Tuesday, November 27, 2012

Cost to transform Market Square to a pedestrian plaza rises

Design by Hist: Re Partners LLC to transform Market Square to a pedestrian plaza.

At last week’s city council meeting city engineer Phil Shermer briefed council on the complexity of the underground interstate highway of utilities that lays deep beneath Market Square. The square is directly across from the Market Building and mostly accommodates 24 parking spaces when not used for weekend events.

The area lays in a flood plain and though larger drainage pipes were installed beneath the streets around the Market Building during its renovation the other side of Campbell Avenue has yet to be addressed. That is only part of the reason for more than doubling the cost estimate to change Market Square into a pedestrian plaza.

On July 2, 2012 then DRI, Inc. president Sean Luther sold city council on the plaza at an estimated price tag of $250,000. Councilman Court Rosen thought the $250,000 estimate was a reasonable investment and called it “the next evolution of the square.”

City manager Chris Morrill said in July that the city had several million dollars in the “economic development reserve” to cover the cost. There was also the possibility of dipping into the capital contingency fund or paying for it with leftover funds at year-end.

Phil Shermer broke the news that after months of study the preliminary estimate for the conversion would cost more like $650,000 and could increase even more if AEP decides that being a good corporate citizen doesn’t stretch charitable giving quite that far. Three vents need to be raised that cover AEP’s underground vault to accommodate the height of pavers integral to making the plaza pedestrian friendly.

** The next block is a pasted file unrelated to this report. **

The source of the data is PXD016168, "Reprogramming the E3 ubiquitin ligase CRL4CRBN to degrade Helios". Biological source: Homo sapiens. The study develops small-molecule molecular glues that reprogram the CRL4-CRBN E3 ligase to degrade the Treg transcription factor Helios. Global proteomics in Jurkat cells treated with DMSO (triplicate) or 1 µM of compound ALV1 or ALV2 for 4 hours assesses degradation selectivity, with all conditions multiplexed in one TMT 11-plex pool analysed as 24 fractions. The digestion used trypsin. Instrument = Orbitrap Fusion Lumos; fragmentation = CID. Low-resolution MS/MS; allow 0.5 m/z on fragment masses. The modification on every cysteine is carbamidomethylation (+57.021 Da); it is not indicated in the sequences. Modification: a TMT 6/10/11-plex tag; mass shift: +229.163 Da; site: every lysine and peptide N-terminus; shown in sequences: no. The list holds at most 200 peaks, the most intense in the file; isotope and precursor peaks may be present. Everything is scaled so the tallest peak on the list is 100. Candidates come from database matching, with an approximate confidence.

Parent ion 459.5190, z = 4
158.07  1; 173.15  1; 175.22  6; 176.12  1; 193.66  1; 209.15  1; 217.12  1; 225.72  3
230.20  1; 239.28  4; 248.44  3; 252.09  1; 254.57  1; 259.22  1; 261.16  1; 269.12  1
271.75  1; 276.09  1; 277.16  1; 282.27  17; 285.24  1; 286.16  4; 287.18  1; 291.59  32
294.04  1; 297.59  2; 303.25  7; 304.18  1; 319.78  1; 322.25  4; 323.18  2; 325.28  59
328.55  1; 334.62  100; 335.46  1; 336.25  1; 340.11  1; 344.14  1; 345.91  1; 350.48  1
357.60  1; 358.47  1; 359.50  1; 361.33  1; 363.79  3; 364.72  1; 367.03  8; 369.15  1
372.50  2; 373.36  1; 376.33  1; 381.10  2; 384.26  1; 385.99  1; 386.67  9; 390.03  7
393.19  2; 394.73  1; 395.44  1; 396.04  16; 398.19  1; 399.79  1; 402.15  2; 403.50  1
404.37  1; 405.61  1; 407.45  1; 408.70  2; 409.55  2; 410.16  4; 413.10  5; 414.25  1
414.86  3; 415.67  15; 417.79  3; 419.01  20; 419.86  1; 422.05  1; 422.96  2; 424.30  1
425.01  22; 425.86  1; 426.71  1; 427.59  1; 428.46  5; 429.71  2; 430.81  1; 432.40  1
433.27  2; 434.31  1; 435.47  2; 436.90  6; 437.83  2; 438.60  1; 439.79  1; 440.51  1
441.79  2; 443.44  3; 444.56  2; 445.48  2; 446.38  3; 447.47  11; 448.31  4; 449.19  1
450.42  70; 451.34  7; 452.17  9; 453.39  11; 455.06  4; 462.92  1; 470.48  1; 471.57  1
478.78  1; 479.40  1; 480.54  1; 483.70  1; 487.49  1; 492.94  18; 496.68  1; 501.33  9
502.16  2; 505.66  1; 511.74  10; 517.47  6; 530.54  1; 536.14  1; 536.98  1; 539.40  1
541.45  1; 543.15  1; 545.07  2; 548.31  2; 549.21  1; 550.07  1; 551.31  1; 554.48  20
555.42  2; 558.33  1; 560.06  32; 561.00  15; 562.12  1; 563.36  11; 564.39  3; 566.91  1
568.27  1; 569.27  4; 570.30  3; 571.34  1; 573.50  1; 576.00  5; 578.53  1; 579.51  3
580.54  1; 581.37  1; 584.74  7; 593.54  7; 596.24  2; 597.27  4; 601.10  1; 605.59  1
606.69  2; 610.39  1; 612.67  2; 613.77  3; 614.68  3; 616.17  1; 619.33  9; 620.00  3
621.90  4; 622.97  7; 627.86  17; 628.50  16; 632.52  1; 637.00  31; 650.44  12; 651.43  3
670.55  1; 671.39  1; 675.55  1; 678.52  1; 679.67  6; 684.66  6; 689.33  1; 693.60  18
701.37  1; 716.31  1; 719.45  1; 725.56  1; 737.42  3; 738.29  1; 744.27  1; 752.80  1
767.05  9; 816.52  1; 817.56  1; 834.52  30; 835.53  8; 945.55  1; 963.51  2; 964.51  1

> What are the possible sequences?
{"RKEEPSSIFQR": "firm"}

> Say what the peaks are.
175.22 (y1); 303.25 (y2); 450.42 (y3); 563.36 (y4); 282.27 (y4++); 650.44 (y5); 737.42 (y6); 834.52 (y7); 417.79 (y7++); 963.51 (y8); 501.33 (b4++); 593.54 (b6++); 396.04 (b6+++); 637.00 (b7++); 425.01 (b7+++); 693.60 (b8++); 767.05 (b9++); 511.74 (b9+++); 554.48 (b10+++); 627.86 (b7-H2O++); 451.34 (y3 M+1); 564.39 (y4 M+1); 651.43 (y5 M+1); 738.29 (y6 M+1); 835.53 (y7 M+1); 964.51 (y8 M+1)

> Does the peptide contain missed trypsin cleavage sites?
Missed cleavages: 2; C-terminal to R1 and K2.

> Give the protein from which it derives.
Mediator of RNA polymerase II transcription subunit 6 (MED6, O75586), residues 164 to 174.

Lucas Thornton with Hist: Re Partners LLC brought a revised design of the plaza to the November 19 council meeting. The design extends new market canopies into the plaza and adds canopies along Campbell Avenue that would add to retail space overall. There is a passable driveway isle connection to Market Street and a new curb line along Campbell Avenue that will leave space for drive up customers.

Downtown flooding was the primary infrastructure challenge for the citizen-initiated project explained Shermer. Besides the obvious change from parking lots to pedestrian space the proposal includes trees, green space, lighting and patterned paving that would tie into the Market Building design.

Photo of Market Square taken from the Market Building in 2011.

The engineering study of the underground utilities for electrical, water, gas, communication links and storm drainage was hurriedly completed to assess the practicability of the project and its cost said Shermer.

Foremost was the 20-30 foot underground AEP vault that occupies most of one side of the square and provides electrical service to much of downtown. “Underground it is completely covered up with every utility you can imagine,” said Shermer. “The big one for us is this underground vault.”

The large vault has three surface visible vents on top with a lot of equipment inside. The concrete paver solution requires raising the airway vent stacks at AEP vaults. “We are very optimistic and hopeful that they will help us do that without cost to the project,” said Shermer. It is significant work for them to do.

A raised patterned paving system also creates a storm drainage challenge. All improvements must be long lasting and leave no room for disturbing the plaza after completion by cutting and digging underneath said Shermer.